Thursday, September 22, 2011

Subway Infrastructure Milestone Achieved


Tunnel Boring Machine Arrives
at Lexington Ave/63rd Street Station

Major Milestone Reached in the Long
History of the Second Avenue Subway

At 11:28 a.m. today, September 22, 2011, the tunnel boring machine (TBM) that had been mining the east tunnel of Phase I of the Second Avenue Subway reached its final destination.

It successfully broke through a rock cavern wall -- into open air -- deep inside Manhattan's Lexington Avenue/63rd Street station.

The posting that follows chronicles today's historic event.

Update: 9/23/11
The MTA's official video of the TBM breakthough, and a selection of media pieces about the event, have been added near the end of the post.




This is a view of the solid rock wall at the eastern end of the so-called 63rd Street Stub Cavern. Built in the early 1980's as part of the Lexington Avenue/63rd Street station, this cavern has one purpose: to connect to the G4 (east) tunnel of the Second Avenue subway.

When this image was taken at 10:22 a.m., the cutterhead of the TBM was still about 1-2 feet behind the rock wall.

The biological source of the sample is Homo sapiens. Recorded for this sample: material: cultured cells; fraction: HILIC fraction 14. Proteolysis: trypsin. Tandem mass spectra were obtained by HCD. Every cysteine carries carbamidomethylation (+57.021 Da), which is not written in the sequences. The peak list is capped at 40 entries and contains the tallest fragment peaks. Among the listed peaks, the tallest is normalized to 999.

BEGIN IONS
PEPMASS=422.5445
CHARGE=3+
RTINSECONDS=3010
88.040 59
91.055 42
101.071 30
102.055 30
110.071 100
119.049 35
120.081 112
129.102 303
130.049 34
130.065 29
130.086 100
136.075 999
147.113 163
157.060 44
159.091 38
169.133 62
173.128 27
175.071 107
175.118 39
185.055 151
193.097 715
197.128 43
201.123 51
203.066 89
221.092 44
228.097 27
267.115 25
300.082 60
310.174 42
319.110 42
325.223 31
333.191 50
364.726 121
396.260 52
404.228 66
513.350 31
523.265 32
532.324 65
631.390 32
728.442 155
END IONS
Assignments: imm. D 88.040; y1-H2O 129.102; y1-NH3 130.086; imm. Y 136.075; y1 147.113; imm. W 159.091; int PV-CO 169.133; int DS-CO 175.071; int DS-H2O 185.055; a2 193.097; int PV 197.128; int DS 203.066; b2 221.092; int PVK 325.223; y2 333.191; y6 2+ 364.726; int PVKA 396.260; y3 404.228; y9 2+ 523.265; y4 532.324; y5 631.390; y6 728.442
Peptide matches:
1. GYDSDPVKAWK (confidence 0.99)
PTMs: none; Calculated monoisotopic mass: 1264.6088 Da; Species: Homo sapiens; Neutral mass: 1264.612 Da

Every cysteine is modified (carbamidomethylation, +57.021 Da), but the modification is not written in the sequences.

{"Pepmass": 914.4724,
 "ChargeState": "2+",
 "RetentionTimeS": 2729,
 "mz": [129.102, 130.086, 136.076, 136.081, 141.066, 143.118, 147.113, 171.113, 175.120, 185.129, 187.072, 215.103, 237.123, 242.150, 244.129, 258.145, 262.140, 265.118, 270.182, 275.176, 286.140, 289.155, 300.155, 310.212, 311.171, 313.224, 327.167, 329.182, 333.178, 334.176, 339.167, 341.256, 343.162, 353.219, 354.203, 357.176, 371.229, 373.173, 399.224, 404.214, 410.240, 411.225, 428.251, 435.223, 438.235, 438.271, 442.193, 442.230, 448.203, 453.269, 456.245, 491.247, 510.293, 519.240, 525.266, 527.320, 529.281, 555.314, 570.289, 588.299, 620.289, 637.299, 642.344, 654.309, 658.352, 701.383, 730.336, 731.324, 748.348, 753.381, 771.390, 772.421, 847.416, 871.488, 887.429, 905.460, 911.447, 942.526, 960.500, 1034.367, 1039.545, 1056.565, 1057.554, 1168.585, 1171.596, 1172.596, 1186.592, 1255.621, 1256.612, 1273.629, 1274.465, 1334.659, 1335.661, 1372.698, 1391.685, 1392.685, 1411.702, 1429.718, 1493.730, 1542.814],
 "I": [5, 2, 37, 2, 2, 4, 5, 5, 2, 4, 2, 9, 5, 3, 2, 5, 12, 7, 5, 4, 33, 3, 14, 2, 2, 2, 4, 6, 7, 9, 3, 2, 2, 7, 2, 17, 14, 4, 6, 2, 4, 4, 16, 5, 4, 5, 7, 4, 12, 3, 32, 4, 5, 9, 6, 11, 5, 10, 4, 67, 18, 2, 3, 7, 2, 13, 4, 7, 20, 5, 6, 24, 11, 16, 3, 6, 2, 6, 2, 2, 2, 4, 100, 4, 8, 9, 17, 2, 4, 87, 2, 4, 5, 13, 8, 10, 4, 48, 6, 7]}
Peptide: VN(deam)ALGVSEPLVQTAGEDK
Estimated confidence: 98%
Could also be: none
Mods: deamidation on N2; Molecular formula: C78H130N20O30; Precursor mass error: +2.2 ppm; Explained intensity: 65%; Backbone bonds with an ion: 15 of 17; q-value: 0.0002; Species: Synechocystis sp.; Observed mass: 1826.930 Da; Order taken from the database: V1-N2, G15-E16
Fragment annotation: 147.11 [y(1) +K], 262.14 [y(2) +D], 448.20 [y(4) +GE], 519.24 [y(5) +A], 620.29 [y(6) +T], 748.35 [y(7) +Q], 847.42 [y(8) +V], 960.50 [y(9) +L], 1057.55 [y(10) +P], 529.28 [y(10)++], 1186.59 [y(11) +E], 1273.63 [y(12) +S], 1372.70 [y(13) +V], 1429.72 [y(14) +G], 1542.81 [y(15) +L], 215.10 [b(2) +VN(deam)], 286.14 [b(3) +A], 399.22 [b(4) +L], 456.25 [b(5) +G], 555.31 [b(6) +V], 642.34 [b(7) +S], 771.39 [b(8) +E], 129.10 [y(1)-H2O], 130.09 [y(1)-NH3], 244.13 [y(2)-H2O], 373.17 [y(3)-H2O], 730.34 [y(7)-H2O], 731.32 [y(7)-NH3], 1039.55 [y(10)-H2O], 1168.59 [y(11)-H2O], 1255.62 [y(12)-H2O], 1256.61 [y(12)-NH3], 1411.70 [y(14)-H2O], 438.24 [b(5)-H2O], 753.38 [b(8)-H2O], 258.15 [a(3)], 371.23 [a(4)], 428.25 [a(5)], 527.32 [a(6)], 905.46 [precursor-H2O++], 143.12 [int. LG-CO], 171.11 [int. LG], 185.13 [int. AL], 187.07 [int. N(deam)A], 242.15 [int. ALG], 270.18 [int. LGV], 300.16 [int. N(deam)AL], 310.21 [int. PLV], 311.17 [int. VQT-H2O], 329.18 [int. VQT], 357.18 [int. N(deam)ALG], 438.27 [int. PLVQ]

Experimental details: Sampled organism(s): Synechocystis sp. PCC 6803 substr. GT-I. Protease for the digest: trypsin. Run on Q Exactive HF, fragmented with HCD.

Here, a large delegation of invited guests begins to congregate - cameras in hand.



As the TBM mines behind the rock, two workers check the rock face to ensure that all is proceeding as planned.



The machine continues to mine. . . The crew boss, on the right, communicates by radio with the operators of the TBM which is located on the other side of the wall.



At 11:23 a.m., small cracks and fissures start to appear in the wall, and rock dust begins to billow out toward the workers and guests. Viewing this gave me the impression of a long-slumbering dragon breathing out smoke as he slowly awoke.

Workers also begin to spray water on the wall in an effort to minimize the dust that is produced by the TBM's approach.



The dust continues to accumulate, settling again afterwards as the TBM pauses.



Finally, as the dust clears we have our first view of the face of the TBM -- at last!

Loud cheers break out and the assembled crowd claps in appreciation.



Second Avenue Subway TBM Hole Through (0:23)
via YouTube
This short video was shot a few minutes after the TBM broke through the wall.



Here, the machine is fully stopped. A worker (with the yellow shirt) steps forward to assess the depth of the remaining rock. He determines that the machine still has about about one foot of rock to grind through.



The workers step back and the machine is restarted in order to mine the last foot of rock. The dust builds again, as clearly can be seen in the images above and below.



The dust settles on the guests as the machine continues to thrust forward.



The cavern walls are now totally obscured by a dense cloud of dust.



A decision is made to stop the machine at this point, since it became clear that the final foot of rock would require more time to mine.



The assembled press is then brought forward to inspect the scene and to interview various MTA officials.